Last night, I was watching The Musketeers, the new BBC series featuring Peter Capaldi rocking the Van Dyke and redefining diabolical as Cardinal Richelieu. He’s pretty badass in The Musketeers, but not chewing the scenery or twirling his mustache (which I would imagine is hard to resist because dat stache!) kind of way. Capaldi is working the dialogue like a boss and creating a foil against our heroes that makes you sit up and take notice. There’s a mind and a motivation you connect with on a visceral level, and sometimes it’s difficult to take a side against Richelieu as he makes villainy look really, really good.
That and the wardrobe. And did I mention DAT STACHE?
Watching Capaldi in this role has me of late considering villains, what makes them compelling versus comical characters, and why they are so important in writing.
Your villains—or antagonists, if you want to use the fancier term for “bad guys”— are as high a priority to develop as your heroes. They need to resonate with you, lest they reduce themselves to nothing more than set dressing hell bent on destroying said set along with any major players that happen to be in the vicinity.
Hubris is always a great place to start in the development of a villain, self-confidence being quite a tasty and addictive elixir. It takes a lot for someone to say, “No, society and those who set the rules and laws that govern our culture and our country are wrong. This will not stand.” When this happens, villains step up and begin developing their plans to right what they perceive as wrong. Does this mean that your villain’s hubris will assure their downfall? Not always. You can have a character possessing a metric crap-ton of hubris, and they fail to get beyond “Phase One” of their grand plan. They’ll still be convinced their way is the only way, but that doesn’t necessarily mean they make great antagonists.
Compelling villains should possess charisma alongside their hubris. You really have to like a villain, otherwise how do they amass followers, minions, henchmen, or the like? These rat-bastards-of-darkness either have charmed their way into power, or embody what people want to be whether they admit it or not. The combination of hubris and charisma can sometimes be mistaken for vanity; but when that vanity personifies itself through fine-tailored suits, refined manners, and an opulent lifestyle, it’s hard to resist. When you look at the Phoenix Society’s Deveraux Havelock and William Devane, you see a way of life that—on the outside—is most appealing: weekends in the country, brandy and cigars after a dinner with society’s elite, and the best seats at the opera. What’s not to like?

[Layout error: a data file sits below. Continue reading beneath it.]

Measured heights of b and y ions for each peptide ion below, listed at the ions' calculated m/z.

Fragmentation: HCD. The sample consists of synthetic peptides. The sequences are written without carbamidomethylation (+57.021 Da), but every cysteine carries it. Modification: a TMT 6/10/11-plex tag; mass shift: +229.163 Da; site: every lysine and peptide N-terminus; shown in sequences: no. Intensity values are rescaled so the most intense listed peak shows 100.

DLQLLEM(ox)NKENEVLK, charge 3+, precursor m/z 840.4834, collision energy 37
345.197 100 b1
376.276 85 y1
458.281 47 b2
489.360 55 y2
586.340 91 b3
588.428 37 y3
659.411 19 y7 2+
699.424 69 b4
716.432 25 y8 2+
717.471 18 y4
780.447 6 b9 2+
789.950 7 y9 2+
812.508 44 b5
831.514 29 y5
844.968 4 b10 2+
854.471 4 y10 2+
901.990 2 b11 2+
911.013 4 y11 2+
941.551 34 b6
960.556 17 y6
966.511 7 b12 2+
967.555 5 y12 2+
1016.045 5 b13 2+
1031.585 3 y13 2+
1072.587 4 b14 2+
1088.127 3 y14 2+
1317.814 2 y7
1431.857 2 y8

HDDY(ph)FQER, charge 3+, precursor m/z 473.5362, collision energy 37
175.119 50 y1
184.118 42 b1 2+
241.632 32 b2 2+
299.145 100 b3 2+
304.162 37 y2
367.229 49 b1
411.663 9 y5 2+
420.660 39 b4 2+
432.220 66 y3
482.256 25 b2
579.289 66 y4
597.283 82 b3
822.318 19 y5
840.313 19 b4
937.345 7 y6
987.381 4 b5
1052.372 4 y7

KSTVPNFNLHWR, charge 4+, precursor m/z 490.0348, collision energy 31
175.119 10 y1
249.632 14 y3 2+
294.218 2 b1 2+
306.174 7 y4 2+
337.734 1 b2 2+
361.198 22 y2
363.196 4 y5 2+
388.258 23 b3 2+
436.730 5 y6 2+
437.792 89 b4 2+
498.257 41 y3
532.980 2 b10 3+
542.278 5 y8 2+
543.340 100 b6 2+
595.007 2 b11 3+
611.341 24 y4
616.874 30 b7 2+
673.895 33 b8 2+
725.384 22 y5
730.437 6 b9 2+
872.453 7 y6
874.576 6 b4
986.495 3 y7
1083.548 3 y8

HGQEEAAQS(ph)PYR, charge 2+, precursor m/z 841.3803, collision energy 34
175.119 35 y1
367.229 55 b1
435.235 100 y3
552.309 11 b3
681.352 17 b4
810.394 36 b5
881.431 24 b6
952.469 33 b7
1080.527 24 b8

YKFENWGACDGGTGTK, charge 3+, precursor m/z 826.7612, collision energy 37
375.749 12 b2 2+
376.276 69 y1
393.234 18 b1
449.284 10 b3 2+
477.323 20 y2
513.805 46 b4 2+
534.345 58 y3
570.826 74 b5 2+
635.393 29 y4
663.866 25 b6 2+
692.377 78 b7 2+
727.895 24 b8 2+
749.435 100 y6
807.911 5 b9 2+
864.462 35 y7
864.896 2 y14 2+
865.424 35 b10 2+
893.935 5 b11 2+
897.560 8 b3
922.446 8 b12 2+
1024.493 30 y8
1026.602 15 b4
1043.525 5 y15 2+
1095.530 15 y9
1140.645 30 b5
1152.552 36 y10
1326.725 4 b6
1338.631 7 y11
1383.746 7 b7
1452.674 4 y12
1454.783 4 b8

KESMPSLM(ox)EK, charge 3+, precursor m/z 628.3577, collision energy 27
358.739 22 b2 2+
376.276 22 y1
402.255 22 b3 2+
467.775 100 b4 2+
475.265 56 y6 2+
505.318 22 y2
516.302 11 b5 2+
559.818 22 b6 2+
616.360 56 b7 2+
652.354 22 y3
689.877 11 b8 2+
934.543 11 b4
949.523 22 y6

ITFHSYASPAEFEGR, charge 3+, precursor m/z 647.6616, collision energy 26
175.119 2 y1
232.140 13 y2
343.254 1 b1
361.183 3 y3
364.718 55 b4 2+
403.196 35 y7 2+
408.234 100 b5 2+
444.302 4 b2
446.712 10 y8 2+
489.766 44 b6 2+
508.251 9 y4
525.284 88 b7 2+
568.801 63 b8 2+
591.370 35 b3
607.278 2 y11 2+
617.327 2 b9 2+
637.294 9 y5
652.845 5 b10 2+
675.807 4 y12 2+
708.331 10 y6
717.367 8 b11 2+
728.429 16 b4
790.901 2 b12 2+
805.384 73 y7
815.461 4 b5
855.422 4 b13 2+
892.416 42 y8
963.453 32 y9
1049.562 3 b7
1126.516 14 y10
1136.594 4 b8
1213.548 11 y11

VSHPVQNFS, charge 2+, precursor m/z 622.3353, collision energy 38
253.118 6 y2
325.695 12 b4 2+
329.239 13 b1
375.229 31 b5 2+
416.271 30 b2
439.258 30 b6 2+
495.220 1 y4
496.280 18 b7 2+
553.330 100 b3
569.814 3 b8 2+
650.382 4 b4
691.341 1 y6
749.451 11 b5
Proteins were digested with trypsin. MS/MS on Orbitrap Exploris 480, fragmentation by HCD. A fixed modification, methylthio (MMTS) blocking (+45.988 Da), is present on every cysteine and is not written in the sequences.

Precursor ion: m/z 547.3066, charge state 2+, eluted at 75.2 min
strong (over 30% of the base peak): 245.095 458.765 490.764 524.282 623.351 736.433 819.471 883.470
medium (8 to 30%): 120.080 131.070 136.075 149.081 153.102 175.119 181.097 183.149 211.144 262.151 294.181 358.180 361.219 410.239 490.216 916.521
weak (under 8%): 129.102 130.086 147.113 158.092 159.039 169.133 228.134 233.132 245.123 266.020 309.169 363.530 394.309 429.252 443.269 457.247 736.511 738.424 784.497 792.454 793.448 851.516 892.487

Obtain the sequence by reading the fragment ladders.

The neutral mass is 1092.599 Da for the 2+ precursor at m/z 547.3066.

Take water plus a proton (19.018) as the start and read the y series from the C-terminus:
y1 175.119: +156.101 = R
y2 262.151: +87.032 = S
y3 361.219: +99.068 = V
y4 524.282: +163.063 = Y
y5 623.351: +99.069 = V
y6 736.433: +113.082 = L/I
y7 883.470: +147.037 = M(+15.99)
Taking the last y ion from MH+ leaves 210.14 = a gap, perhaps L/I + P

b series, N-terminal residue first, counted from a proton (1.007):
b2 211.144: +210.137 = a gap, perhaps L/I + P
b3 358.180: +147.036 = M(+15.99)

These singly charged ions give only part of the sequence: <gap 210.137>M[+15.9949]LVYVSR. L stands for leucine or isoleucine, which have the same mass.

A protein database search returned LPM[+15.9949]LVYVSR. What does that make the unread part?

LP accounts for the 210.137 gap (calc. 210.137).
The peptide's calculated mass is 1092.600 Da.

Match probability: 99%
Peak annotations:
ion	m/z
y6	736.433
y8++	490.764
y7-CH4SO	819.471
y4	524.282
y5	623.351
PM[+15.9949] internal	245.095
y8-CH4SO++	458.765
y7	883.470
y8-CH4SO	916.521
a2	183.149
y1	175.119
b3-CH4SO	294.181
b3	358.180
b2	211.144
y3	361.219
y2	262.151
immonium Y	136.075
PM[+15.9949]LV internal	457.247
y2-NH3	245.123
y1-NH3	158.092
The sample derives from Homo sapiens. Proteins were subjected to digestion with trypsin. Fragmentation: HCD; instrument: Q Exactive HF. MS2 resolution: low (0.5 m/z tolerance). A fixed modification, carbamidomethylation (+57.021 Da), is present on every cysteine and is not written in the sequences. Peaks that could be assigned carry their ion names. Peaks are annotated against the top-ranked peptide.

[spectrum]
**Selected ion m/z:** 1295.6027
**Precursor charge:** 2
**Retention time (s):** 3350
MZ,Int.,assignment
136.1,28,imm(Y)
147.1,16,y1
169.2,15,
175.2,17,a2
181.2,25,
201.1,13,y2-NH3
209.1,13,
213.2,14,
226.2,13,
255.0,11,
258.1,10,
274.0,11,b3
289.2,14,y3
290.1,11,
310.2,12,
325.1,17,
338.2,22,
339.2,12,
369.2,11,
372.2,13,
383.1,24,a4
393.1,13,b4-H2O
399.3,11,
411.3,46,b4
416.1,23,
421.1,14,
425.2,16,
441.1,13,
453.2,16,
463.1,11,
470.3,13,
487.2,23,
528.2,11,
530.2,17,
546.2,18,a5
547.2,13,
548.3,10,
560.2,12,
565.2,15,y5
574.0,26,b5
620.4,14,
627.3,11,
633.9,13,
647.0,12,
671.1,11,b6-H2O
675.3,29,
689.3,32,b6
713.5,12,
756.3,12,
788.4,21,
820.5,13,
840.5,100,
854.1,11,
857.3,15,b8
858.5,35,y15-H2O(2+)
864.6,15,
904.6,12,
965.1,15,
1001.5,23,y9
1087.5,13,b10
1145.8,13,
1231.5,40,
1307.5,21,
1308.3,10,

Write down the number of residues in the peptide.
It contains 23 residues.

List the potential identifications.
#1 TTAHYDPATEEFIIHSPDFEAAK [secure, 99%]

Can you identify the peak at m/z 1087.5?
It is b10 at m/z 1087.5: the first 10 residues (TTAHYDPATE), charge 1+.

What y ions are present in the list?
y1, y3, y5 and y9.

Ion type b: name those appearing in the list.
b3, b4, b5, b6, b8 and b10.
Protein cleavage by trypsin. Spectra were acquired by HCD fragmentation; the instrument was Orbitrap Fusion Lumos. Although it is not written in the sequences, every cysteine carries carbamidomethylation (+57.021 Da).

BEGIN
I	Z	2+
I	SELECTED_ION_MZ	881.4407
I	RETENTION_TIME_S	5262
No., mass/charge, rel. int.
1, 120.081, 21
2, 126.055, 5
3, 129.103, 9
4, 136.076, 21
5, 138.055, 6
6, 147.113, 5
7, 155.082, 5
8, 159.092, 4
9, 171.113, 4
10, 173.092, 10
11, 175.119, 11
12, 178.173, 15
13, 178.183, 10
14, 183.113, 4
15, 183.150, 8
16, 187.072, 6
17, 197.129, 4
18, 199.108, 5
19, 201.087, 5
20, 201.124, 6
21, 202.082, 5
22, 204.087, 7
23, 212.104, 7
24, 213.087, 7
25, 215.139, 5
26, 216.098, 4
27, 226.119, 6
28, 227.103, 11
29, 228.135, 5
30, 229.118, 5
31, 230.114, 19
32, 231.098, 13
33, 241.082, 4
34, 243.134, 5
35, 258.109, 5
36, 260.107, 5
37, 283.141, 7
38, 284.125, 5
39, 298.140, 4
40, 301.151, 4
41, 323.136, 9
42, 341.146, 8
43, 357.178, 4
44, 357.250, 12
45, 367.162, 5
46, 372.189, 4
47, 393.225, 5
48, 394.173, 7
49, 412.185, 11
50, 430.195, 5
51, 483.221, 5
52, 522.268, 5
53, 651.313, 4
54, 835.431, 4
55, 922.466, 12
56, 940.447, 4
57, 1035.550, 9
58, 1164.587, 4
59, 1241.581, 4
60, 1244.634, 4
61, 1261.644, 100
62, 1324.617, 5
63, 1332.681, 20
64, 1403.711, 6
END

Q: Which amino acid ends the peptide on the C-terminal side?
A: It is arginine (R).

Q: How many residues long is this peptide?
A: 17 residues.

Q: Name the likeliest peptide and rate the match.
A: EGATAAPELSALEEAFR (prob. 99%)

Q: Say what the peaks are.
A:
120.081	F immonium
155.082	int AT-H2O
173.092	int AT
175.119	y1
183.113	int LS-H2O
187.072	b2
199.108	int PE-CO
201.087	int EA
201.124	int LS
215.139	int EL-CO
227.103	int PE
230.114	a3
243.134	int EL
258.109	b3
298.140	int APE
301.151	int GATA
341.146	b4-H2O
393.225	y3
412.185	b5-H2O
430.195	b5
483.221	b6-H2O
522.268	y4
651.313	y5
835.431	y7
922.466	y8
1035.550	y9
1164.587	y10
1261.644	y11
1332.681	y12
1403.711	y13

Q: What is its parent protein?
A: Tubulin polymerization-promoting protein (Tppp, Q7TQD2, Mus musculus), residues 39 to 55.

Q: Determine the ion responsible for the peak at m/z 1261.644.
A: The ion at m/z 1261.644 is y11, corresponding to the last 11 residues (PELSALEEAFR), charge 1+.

Well, a lot when we peel back that veneer…
Now we get to motivation. What drives your villain? Ambition? Opportunity? A sense of predestination? At their core, villains believe without doubt of conviction that they are in the right and totally justified in what they do. Laws, morals, and decency? Quaint notions for mere mortals, but not for them. When we made Thomas Edison our villain in Dawn’s Early Light, it was considered reasonable as “Thomas Edison was a bit of a prick.” Maybe with some of the shenanigans that he got up to, that made Edison a viable candidate for villainy, but I wouldn’t say that was it entirely. Pip and I needed to know “Why would Edison go rogue?” We looked at the history of the American innovator and tried to find a realistic reason behind actions we were setting up in our steampunk adventure…
And no, “because it would be cool” wasn’t a good enough reason.
Without question, Edison revolutionized the world with his inventions. Additional research also reveals, while science and progress remains synonymous with the inventor, Edison also excelled in business and marketing. Perhaps the greatest divide between him and the steampunk favorite, Nikola Tesla. When it came to the currents, Tesla was Edison’s superior; but Tesla remains in Edison’s shadow as Edison was able to turn a profit better. We simply amplified this spirit of business, just enough to cloud Edison’s moral compass.
Now that was cool.
Creating appealing protagonists, even when they are the main characters in your work, doesn’t mean you have to supply all the answers to your readership. Sure, the bad boys can take the lead and even walk away from the hero to fight another day. Why not? Revealing all the details behind their ascent—or descent, depending on your perspective— isn’t always, however, a good thing. A touch of mystery goes a long, long way.
How so? Think about when you saw Darth Vader for the first time. You’ve just witnessed an all-out firefight, the bodies of both sides littering the corridor of a spaceship, and then through the smoke and haze emerges the man in black himself, his respirator the only sound you hear.
>Pretty terrifying, huh? It was one of those unquestionable watershed moments of cinematic history; and across three films, we got to know more about Vader, each installment offering a defining moment for the character, including redemption at the conclusion of Return of the Jedi.
That mystery surrounding Vader—an unexpected journey to redemption—is forever tainted by the whiny Annakin Skywalker we met in those god-awful Star Wars prequels.
Now, whenever I look at Vader, I think “Eh, it’s Annie in the suit. No big.” Knowing Annie as we do, it’s a bit of a surprise after boarding the blockade runner, Vader didn’t whip out a smartphone and selfie that shit.
With villains, make sure they get the attention they deserve. Give them a sense of joy at what they do, and keep in mind that while you want to give your readers a journey there no need to share with them all the details. Sometimes, the best road trips are the ones where you know where your headed but how you’re getting there is a work-in-progress.